Earlier in the summer, smart sensor maker AuthenTec agreed to be bought by Apple for $356 million. Still pending approval, the transactions left even the seasoned watchers scratching their head.
People began wondering whether Cupertino might leverage AuthenTec’s fingerprint sensors to bolster enterprise security in iOS devices. Or, perhaps, Apple was keen on tapping AuthenTec’s sensors to add consumer features to iPhones, iPods and iPads, the stuff like finger-based unlock or a secure e-wallet service.
The deal remains shrouded in a veil of secrecy because Apple isn’t talking much and neither is AuthenTec. A report out this morning claims that AuthenTec’s current clients are “in a state of panic” as the company is telling them it will stop offering its technology and NFC/fingerprint sensors as of next year…
Now, AuthenTec’s list of clients includes the biggest names in tech, such as Hewlett-Packard, Dell, Lenovo, Fujitsu and – you guessed right – Apple’s fierce rival Samsung. Matter of fact, the Galaxy maker prior to the acquisition signed a deal with AuthenTec to improve VPN security of Galaxy devices.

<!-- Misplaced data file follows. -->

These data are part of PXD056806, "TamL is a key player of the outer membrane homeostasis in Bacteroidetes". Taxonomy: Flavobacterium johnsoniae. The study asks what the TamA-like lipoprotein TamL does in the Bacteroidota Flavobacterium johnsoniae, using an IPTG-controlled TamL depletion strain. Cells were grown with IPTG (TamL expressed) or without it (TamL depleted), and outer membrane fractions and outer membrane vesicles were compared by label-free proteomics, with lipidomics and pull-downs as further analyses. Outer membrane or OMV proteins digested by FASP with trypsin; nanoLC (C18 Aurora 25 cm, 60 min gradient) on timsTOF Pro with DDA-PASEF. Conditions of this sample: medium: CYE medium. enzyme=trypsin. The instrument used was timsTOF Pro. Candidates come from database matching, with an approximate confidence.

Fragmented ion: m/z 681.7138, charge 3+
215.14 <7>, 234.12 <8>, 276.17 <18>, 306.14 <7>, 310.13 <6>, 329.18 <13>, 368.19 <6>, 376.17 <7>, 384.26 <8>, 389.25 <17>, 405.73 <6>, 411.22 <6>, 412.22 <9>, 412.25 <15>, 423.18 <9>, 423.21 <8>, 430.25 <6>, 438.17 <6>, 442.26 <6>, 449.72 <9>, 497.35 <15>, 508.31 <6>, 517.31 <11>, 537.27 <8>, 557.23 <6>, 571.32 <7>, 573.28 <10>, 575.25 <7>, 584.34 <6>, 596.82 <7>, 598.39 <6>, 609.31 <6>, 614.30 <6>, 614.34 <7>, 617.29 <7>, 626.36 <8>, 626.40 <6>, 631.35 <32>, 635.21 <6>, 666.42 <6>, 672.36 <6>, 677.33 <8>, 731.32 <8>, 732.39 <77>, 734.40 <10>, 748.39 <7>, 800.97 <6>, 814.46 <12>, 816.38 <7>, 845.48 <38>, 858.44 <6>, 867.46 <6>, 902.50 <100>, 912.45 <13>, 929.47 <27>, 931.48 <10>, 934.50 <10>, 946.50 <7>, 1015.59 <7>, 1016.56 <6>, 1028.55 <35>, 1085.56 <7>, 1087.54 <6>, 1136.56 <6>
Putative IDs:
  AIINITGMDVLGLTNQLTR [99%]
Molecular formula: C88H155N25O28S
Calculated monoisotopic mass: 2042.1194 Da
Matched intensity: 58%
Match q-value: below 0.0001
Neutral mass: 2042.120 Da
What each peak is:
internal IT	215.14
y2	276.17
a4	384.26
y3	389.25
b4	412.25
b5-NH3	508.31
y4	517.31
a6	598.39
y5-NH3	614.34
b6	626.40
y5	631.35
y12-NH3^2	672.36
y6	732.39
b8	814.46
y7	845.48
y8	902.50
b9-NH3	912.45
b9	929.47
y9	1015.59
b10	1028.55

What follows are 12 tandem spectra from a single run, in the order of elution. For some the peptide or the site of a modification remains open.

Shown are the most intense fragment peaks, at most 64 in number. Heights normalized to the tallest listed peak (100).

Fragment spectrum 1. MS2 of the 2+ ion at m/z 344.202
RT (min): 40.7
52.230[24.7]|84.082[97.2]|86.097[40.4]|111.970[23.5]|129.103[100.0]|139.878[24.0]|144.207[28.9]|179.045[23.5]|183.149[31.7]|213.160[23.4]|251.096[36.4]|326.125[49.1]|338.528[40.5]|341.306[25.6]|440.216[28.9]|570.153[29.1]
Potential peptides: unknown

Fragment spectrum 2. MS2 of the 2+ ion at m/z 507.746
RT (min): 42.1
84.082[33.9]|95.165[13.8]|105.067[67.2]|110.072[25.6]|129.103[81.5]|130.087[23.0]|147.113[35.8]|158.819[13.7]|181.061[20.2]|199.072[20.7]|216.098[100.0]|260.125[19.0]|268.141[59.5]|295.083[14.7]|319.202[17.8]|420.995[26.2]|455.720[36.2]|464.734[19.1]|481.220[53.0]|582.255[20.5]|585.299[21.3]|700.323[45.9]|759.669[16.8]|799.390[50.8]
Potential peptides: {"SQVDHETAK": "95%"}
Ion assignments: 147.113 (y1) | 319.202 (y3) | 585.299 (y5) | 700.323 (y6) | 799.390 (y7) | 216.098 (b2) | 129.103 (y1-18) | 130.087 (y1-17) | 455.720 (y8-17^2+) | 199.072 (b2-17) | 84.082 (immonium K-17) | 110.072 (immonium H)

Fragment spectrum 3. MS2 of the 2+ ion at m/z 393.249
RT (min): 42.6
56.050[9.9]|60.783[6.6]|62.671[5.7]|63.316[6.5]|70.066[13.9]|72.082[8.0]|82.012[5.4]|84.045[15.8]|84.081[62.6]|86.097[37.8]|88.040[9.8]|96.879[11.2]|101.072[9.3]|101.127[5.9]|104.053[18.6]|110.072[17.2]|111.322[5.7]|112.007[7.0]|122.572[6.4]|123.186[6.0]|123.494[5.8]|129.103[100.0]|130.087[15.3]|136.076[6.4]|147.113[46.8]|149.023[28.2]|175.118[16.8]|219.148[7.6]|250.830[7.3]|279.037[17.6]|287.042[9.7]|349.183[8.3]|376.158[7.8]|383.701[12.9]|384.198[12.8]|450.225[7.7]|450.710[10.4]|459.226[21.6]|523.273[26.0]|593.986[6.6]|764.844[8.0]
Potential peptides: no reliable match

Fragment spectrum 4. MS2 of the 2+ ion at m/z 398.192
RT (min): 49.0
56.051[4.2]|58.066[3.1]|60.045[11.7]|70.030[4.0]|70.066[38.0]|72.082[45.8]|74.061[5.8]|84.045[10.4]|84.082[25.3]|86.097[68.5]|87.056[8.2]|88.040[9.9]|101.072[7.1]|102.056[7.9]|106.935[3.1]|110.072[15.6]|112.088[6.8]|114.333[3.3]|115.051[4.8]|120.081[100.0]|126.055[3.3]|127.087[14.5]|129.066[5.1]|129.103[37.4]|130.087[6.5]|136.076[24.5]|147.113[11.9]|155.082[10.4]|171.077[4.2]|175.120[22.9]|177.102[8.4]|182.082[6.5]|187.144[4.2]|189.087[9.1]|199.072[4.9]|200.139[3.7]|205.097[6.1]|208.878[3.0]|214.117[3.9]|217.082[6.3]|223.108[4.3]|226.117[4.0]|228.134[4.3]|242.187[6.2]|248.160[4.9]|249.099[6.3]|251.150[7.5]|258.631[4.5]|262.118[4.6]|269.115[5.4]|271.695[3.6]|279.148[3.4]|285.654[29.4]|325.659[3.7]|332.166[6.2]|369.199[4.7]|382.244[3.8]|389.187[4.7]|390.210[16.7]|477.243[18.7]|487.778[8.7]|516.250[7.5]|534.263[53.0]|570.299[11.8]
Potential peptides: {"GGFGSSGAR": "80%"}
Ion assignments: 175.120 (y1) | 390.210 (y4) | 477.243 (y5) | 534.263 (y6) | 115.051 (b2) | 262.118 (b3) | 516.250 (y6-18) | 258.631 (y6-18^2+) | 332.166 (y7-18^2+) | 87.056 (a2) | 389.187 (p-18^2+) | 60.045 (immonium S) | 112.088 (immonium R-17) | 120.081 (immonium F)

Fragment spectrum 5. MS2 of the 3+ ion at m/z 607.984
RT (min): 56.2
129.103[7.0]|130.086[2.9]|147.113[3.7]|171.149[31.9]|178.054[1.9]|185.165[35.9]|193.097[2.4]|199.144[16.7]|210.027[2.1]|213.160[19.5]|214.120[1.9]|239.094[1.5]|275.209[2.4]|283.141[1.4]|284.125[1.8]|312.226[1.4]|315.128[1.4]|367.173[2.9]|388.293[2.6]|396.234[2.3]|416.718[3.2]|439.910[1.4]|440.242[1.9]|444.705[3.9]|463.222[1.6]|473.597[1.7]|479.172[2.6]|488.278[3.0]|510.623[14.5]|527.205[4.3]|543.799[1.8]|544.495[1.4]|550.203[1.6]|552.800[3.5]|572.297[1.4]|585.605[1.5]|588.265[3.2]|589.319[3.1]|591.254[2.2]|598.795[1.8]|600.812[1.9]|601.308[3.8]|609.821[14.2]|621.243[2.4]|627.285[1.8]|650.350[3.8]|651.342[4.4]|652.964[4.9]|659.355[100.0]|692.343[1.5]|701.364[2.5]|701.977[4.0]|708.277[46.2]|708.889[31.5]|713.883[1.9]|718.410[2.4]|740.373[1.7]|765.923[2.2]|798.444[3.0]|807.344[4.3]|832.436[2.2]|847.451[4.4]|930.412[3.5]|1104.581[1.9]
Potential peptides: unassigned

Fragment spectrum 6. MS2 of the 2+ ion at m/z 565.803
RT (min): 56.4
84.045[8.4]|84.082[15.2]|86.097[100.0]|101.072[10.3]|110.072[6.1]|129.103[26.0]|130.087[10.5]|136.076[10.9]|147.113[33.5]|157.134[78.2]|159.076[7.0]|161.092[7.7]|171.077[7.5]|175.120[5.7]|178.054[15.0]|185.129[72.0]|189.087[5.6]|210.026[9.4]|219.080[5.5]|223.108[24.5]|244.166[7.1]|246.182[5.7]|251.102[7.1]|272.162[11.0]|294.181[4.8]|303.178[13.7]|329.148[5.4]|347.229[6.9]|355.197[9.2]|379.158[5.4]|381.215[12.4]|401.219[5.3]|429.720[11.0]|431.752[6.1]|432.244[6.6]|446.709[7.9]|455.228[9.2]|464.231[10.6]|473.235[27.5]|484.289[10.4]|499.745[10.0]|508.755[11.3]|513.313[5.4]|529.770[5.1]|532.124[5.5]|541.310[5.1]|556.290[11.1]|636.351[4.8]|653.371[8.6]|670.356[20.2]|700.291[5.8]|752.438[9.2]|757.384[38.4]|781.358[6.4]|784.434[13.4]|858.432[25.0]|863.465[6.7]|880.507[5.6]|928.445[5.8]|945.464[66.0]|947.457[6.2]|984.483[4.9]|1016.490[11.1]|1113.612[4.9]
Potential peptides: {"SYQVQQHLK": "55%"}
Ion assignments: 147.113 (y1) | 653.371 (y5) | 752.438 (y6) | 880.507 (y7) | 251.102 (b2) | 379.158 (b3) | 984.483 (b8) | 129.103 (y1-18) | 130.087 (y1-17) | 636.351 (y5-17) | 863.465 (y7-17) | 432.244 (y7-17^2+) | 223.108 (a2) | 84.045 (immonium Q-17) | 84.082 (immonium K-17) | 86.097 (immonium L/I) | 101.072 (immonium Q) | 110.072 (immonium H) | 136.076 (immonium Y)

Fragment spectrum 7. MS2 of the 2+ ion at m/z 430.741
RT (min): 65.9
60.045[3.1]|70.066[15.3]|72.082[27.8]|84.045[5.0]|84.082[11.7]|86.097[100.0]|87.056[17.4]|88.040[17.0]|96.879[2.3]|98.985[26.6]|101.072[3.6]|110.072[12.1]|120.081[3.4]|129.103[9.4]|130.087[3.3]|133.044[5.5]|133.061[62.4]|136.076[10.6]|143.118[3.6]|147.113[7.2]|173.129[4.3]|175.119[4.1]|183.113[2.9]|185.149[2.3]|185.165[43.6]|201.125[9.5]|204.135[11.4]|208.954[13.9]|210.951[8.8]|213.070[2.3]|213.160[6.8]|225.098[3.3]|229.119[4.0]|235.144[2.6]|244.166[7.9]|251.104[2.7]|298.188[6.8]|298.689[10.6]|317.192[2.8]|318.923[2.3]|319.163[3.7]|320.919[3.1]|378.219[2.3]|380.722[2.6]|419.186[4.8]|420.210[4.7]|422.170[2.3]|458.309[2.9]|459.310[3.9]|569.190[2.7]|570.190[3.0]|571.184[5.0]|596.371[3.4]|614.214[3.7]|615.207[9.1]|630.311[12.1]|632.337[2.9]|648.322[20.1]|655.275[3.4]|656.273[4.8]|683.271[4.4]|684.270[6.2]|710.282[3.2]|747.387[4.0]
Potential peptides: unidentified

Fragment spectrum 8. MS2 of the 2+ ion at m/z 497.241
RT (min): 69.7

AuthenTec’s current customers are said to be “in a state of panic” as they seek to secure alternative suppliers for the fingerprint recognition technology that has been seeing increasing adoption.
But with AuthenTec holding a significant amount of intellectual property rights in the field, those companies may have difficulty finding adequate alternatives.
I guess Samsung is shocked the most as the company was looking to bolster enterprise security of its Android smartphones and tablets.
Yes, Samsung and others will cut deals with other suppliers, but AuthenTec was the leading provider of smart sensors.
The iPhone 5 was widely believed to feature Near-Field Communication (NFC) circuitry.
Apple’s marketing boss Phil Schiller said Apple passed on NFC with this year’s iPhone because the technology is not mature or secure enough:
In an interview, Apple Senior VP Phil Schiller said that Passbook alone does what most customers want and works without existing merchant payment systems.
It’s not clear that NFC is the solution to any current problem, Schiller said. “Passbook does the kinds of things customers need today.
Apple almost certainly has some interesting plans with NFC technology.
Otherwise, they wouldn’t have spent $356 millions (peanuts for them) to buy engineering talent hailed for their NFC and smart sensor expertise.